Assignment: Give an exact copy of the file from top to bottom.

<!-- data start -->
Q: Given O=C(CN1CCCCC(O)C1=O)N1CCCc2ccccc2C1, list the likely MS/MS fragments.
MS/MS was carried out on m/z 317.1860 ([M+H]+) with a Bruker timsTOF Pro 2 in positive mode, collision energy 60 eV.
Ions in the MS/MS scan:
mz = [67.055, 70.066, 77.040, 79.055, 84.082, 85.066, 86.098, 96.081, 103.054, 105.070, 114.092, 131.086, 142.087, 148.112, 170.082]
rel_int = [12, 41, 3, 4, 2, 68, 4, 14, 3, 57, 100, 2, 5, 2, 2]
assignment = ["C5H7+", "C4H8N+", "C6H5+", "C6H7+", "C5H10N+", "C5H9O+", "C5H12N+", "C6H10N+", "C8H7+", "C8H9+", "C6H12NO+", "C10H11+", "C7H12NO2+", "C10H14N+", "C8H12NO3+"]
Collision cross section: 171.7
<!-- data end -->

Q: Given O=C(CN1CCCCC(O)C1=O)N1CCCc2ccccc2C1, list the likely MS/MS fragments.
MS/MS was carried out on m/z 317.1860 ([M+H]+) with a Bruker timsTOF Pro 2 in positive mode, collision energy 60 eV.
Ions in the MS/MS scan:
mz = [67.055, 70.066, 77.040, 79.055, 84.082, 85.066, 86.098, 96.081, 103.054, 105.070, 114.092, 131.086, 142.087, 148.112, 170.082]
rel_int = [12, 41, 3, 4, 2, 68, 4, 14, 3, 57, 100, 2, 5, 2, 2]
assignment = ["C5H7+", "C4H8N+", "C6H5+", "C6H7+", "C5H10N+", "C5H9O+", "C5H12N+", "C6H10N+", "C8H7+", "C8H9+", "C6H12NO+", "C10H11+", "C7H12NO2+", "C10H14N+", "C8H12NO3+"]
Collision cross section: 171.7